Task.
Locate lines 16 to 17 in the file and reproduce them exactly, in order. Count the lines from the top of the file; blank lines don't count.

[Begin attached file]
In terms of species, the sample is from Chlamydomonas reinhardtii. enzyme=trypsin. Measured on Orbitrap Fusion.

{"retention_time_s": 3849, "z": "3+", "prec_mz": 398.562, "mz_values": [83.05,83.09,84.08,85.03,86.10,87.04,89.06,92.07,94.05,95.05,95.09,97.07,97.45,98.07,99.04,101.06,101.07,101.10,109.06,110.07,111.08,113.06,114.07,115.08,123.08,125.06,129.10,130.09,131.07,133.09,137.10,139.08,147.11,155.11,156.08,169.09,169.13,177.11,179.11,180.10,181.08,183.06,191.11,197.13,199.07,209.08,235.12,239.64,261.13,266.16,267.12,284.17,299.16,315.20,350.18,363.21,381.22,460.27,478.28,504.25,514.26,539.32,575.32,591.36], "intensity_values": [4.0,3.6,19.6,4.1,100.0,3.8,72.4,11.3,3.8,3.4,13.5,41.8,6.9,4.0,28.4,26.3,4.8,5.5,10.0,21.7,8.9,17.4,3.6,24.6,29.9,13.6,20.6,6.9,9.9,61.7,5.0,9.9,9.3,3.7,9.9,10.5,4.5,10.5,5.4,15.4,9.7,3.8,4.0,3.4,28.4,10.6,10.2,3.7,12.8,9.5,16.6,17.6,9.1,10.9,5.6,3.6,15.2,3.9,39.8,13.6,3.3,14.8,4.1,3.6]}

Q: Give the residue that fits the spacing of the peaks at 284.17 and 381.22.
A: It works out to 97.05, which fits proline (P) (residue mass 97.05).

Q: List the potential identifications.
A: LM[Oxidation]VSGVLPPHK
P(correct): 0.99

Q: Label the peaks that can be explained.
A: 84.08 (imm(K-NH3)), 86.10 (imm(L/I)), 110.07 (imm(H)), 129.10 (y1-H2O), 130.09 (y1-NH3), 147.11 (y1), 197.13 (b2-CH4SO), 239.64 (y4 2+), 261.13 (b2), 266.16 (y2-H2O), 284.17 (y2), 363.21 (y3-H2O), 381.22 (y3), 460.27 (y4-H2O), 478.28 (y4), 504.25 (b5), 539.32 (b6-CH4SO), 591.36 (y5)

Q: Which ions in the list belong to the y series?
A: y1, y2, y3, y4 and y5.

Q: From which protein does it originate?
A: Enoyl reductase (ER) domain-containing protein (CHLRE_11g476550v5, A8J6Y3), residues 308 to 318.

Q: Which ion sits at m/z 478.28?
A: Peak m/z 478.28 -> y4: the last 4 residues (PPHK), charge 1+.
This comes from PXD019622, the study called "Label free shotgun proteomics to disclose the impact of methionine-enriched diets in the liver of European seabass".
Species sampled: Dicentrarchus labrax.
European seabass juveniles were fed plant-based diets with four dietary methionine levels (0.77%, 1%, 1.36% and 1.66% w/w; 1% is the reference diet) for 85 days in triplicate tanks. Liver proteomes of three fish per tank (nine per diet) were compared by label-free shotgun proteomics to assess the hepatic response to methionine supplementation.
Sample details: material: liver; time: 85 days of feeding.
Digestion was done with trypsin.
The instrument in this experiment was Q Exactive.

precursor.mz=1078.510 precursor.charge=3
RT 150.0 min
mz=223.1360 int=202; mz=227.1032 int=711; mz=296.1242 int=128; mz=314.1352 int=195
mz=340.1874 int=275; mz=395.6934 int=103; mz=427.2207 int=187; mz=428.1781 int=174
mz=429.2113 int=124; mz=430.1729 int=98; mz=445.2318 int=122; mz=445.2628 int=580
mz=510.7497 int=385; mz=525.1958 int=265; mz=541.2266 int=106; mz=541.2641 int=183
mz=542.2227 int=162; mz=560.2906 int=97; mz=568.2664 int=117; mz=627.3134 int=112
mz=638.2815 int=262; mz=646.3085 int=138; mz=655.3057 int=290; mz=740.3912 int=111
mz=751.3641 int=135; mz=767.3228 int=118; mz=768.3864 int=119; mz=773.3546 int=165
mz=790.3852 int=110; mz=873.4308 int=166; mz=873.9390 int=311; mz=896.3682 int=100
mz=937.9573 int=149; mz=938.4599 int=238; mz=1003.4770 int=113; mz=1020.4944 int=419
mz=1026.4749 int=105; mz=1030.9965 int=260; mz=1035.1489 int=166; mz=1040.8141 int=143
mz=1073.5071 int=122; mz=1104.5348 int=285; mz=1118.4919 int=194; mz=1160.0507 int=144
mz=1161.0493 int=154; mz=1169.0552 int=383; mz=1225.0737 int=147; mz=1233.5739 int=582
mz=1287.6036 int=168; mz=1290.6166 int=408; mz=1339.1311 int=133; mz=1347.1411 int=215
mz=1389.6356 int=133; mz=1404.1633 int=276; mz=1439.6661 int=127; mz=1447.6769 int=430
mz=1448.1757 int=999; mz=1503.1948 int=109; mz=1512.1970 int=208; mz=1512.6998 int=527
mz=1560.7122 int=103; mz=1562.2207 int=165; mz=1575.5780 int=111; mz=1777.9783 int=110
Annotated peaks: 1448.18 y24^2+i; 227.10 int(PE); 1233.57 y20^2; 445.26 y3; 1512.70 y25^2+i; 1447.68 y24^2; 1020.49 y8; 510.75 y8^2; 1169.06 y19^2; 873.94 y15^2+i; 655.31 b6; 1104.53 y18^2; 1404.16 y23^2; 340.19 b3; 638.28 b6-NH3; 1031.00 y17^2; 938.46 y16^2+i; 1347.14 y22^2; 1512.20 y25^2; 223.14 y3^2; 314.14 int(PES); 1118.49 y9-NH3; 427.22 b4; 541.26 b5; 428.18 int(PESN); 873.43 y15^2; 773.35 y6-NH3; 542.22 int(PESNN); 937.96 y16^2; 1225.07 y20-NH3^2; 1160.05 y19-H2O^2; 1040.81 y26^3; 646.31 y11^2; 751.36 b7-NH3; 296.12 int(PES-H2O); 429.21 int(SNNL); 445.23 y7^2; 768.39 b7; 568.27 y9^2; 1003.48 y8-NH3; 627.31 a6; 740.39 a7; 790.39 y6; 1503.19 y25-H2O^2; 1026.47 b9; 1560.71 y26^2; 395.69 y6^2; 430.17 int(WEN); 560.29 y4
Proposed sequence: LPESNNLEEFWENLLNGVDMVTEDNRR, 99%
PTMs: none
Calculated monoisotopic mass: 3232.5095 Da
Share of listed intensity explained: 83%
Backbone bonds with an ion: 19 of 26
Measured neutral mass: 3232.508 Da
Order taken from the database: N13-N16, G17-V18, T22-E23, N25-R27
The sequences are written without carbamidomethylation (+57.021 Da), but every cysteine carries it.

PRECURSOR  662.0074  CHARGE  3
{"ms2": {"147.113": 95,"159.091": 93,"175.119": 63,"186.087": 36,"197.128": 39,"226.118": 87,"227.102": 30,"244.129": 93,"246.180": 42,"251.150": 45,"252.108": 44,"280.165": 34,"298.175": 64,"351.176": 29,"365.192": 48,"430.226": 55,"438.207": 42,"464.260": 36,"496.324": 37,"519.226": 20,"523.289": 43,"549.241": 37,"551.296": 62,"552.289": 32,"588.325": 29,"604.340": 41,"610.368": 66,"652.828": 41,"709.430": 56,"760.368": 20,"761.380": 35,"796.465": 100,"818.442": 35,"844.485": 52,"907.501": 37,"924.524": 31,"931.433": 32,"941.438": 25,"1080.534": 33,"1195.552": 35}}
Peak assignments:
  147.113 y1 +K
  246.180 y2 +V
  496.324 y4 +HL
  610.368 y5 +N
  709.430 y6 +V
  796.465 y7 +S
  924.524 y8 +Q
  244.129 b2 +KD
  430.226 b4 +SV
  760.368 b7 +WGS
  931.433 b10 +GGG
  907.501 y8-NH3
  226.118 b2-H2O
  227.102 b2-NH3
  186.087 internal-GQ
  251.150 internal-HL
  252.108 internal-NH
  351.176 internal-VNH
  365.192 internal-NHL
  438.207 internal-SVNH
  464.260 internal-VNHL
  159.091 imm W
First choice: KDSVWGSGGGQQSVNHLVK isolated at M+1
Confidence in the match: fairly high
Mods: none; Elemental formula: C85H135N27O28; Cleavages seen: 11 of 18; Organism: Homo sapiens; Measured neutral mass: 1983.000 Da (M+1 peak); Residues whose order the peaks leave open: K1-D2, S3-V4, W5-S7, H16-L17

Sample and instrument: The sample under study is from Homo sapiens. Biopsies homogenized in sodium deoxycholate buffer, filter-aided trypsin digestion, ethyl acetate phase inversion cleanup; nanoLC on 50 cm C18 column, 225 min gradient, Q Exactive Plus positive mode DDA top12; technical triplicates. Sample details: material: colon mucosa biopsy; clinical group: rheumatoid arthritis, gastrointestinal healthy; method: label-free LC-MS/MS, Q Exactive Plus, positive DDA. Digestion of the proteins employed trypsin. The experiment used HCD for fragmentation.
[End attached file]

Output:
This comes from PXD019622, the study called "Label free shotgun proteomics to disclose the impact of methionine-enriched diets in the liver of European seabass".
Species sampled: Dicentrarchus labrax.